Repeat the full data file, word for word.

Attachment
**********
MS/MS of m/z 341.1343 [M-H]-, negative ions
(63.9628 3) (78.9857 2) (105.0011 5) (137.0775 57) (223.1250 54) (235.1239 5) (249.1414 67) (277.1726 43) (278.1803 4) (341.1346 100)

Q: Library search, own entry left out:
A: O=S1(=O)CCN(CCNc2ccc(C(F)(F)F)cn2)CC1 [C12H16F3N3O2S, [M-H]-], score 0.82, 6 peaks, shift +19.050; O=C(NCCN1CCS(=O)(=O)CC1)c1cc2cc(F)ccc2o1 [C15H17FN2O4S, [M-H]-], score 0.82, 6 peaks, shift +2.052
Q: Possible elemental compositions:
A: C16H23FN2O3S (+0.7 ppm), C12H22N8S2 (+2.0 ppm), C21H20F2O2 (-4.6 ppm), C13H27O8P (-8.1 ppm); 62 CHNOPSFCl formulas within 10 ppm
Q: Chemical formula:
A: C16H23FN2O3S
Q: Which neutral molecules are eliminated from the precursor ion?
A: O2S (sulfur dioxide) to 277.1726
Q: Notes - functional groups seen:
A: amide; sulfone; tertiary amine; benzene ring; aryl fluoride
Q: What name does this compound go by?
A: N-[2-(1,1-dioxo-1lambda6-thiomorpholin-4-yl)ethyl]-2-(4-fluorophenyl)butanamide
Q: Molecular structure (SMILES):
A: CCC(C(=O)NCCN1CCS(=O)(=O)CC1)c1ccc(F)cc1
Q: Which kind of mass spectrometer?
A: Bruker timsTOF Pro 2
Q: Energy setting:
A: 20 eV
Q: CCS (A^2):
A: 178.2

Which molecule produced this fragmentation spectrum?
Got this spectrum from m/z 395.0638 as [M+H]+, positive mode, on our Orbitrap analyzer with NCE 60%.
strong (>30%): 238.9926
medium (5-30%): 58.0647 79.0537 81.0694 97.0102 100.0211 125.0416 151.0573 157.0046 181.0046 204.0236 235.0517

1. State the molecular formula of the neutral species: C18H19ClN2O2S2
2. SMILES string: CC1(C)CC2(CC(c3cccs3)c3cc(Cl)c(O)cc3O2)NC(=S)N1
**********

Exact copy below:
MS/MS of m/z 341.1343 [M-H]-, negative ions
(63.9628 3) (78.9857 2) (105.0011 5) (137.0775 57) (223.1250 54) (235.1239 5) (249.1414 67) (277.1726 43) (278.1803 4) (341.1346 100)

Q: Library search, own entry left out:
A: O=S1(=O)CCN(CCNc2ccc(C(F)(F)F)cn2)CC1 [C12H16F3N3O2S, [M-H]-], score 0.82, 6 peaks, shift +19.050; O=C(NCCN1CCS(=O)(=O)CC1)c1cc2cc(F)ccc2o1 [C15H17FN2O4S, [M-H]-], score 0.82, 6 peaks, shift +2.052
Q: Possible elemental compositions:
A: C16H23FN2O3S (+0.7 ppm), C12H22N8S2 (+2.0 ppm), C21H20F2O2 (-4.6 ppm), C13H27O8P (-8.1 ppm); 62 CHNOPSFCl formulas within 10 ppm
Q: Chemical formula:
A: C16H23FN2O3S
Q: Which neutral molecules are eliminated from the precursor ion?
A: O2S (sulfur dioxide) to 277.1726
Q: Notes - functional groups seen:
A: amide; sulfone; tertiary amine; benzene ring; aryl fluoride
Q: What name does this compound go by?
A: N-[2-(1,1-dioxo-1lambda6-thiomorpholin-4-yl)ethyl]-2-(4-fluorophenyl)butanamide
Q: Molecular structure (SMILES):
A: CCC(C(=O)NCCN1CCS(=O)(=O)CC1)c1ccc(F)cc1
Q: Which kind of mass spectrometer?
A: Bruker timsTOF Pro 2
Q: Energy setting:
A: 20 eV
Q: CCS (A^2):
A: 178.2

Which molecule produced this fragmentation spectrum?
Got this spectrum from m/z 395.0638 as [M+H]+, positive mode, on our Orbitrap analyzer with NCE 60%.
strong (>30%): 238.9926
medium (5-30%): 58.0647 79.0537 81.0694 97.0102 100.0211 125.0416 151.0573 157.0046 181.0046 204.0236 235.0517

1. State the molecular formula of the neutral species: C18H19ClN2O2S2
2. SMILES string: CC1(C)CC2(CC(c3cccs3)c3cc(Cl)c(O)cc3O2)NC(=S)N1